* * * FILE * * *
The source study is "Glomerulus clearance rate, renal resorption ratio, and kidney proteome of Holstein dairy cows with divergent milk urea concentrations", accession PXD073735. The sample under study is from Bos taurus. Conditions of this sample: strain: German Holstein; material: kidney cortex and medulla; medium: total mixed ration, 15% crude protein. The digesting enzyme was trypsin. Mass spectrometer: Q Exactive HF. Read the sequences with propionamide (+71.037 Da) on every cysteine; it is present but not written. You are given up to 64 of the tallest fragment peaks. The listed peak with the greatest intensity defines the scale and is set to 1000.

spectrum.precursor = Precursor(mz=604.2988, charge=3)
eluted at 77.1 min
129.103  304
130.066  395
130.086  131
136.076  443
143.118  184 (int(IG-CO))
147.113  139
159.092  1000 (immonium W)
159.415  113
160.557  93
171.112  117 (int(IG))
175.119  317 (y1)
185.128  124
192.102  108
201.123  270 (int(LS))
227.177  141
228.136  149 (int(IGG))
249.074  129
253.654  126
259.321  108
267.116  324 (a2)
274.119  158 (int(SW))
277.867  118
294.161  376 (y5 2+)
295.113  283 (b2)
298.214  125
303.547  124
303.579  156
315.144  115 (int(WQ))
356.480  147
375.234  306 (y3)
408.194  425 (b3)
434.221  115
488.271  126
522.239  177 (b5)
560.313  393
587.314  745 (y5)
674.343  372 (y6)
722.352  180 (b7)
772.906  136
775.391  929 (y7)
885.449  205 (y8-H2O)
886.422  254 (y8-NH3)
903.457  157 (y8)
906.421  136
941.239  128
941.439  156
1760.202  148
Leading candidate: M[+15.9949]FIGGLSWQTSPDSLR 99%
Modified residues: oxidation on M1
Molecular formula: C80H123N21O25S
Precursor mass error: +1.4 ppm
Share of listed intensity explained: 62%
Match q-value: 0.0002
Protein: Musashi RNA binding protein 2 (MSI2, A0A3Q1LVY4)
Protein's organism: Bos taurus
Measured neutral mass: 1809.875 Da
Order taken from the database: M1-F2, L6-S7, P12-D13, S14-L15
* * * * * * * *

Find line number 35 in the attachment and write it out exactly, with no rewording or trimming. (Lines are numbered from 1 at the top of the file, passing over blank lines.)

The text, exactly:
434.221  115